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Friday, November 5, 2004
The King is calling» The Tube
When Kaneloa, a young chief of lowly status, told his father that he and his friend Puka wanted to go to the Big Island and contend for the right to marry Princess Tuberosa La'a, his father's eyes went wide.
Which is saying something for a Tuber.
One of the most obvious physical adaptations that occurred when people of Native Hawaiian stock took their religion, culture and language underground was that their eyes got bigger. You might have expected them to mimic the spiders, one of the critters with whom they shared the vast lattice of lava tubes beneath the Hawaiian Islands -- they lost their eyes. Blind spiders, entomologists call them.
Instead, the people of the Tube developed large eyes, and the ability to see in the dark. This became a problem when they had to go topside, such as those tasked with carrying a fresh crop of tuberose flowers -- where did you think they came from, or got their name? -- for an exchange of goods with cousins who lived on the 'aina, not in it. Not only were the large eyes a dead giveaway, Tuber eyes were extremely sensitive to light. You see anybody in large, really dark, wrap-around shades, chances are they're a Tuber come topside on business.
It was not unusual for young men of the Tube to journey between islands, hoping to find a wife and keep the gene pool moving. But traveling from Oahu to the Big island was almost unheard of -- except for the royal runners, such as those who had just brought news of the princess' desire to find a husband.
"It has been many generations since our family has visited the home of Pele and worshipped the bones of the Great King," Kaneloa said. "Honestly, Father, I do not have high hopes of the high sacred princess falling in love with a low chief of excrement haulers. But perhaps along the way ... Above all, though, it's almost as if I feel the Great King beckoning."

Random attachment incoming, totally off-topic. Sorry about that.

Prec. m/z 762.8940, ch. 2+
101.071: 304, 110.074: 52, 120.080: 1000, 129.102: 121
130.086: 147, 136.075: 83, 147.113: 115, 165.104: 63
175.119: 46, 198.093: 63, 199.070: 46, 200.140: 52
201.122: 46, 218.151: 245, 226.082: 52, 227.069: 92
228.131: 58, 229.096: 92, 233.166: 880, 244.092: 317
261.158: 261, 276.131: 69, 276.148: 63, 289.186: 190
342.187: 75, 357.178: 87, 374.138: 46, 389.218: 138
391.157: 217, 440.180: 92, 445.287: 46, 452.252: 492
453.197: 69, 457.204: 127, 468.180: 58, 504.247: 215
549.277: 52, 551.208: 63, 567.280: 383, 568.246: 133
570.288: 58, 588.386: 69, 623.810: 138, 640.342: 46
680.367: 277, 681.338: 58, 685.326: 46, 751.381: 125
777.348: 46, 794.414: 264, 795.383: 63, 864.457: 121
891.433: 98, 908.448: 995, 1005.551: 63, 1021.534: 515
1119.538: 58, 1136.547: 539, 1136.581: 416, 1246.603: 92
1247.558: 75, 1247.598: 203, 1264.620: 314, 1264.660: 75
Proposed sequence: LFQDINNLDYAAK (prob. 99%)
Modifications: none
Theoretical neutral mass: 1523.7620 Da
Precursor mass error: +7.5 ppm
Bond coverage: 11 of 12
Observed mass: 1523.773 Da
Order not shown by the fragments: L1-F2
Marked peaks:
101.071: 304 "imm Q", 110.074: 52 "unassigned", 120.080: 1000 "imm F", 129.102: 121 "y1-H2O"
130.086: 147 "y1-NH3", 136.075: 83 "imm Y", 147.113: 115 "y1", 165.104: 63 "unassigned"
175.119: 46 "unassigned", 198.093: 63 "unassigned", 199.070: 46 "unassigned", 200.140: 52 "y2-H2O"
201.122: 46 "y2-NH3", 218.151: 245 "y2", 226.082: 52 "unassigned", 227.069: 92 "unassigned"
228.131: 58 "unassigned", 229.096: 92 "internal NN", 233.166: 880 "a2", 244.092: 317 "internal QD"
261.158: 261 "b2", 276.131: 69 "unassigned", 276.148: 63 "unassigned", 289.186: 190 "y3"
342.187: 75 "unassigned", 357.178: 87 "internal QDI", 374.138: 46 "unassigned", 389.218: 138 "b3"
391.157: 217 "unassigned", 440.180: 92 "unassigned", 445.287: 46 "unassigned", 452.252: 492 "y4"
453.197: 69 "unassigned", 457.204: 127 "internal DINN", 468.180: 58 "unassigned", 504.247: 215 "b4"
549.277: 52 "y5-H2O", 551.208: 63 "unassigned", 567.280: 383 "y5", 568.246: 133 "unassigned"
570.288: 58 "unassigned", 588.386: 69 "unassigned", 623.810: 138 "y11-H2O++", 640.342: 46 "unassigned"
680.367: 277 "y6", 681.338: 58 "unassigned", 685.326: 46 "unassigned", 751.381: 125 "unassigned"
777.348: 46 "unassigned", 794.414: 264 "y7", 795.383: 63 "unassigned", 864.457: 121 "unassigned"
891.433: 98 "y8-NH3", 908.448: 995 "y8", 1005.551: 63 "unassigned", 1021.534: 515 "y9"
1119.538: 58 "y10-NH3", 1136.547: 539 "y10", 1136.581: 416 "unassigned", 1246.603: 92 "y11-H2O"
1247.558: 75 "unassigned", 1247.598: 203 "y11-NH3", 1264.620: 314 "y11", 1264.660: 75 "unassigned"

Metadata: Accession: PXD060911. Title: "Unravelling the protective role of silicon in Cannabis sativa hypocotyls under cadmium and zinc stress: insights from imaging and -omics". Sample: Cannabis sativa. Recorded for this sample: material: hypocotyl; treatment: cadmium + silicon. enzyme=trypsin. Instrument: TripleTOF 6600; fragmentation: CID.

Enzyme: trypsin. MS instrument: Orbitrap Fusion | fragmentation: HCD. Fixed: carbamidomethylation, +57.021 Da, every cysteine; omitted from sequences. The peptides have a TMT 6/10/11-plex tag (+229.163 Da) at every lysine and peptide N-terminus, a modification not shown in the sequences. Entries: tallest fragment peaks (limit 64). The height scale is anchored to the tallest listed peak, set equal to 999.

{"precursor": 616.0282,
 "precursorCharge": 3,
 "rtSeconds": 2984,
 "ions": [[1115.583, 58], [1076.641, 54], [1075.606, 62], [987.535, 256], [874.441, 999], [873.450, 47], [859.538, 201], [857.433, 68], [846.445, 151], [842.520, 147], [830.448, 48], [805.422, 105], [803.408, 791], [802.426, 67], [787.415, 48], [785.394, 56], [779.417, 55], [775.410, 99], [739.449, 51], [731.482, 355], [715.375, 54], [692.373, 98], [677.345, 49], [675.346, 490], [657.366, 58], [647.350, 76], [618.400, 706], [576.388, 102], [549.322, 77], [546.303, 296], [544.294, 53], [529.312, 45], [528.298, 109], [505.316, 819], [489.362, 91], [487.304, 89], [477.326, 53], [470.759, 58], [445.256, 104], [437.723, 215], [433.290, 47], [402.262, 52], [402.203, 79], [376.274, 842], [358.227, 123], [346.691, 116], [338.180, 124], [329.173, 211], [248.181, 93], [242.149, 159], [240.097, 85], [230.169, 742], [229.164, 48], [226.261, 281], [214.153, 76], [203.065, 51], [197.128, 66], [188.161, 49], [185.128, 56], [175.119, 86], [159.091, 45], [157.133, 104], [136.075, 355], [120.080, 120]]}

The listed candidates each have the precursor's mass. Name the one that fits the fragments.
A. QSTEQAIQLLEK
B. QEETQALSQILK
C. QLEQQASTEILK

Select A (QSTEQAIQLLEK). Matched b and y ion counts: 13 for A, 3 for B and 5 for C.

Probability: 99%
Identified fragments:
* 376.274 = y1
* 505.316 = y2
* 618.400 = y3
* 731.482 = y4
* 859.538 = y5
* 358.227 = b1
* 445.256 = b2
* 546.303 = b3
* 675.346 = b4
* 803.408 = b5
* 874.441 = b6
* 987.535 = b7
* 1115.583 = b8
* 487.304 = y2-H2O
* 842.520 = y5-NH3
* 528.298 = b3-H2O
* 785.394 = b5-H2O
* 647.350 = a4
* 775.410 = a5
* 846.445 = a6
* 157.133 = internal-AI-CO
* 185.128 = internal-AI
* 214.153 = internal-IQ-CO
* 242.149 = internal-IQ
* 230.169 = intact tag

The Great King, of course, was Kamehameha the Great.
What father who walked with the gods could decline such a request? Kaneloa's father could not. Nor could Puka's.
And soon they were on their way, first crossing Oahu in the portion of The Tube that ran from the Palace to Kualoa Ranch, then the connecting tube that ran to Bellows, the part the Air Force and Marines keep private, and then to Molokai and beyond.
They carried bags made of dried, woven seaweed over their shoulders, bearing sacred gifts for those they would meet, knowing that the bounty of The Tube and the generosity of Tubers would sustain them all the way.
"The Great King is calling," Kaneloa said.
"Yes," Puka said. "He's saying you're a total doofus if you think the princess will choose either of us."
See the Columnists section for some past articles.
Don Chapman is editor of MidWeek. His serialized novel runs daily in the Star-Bulletin. He can be e-mailed at firstname.lastname@example.org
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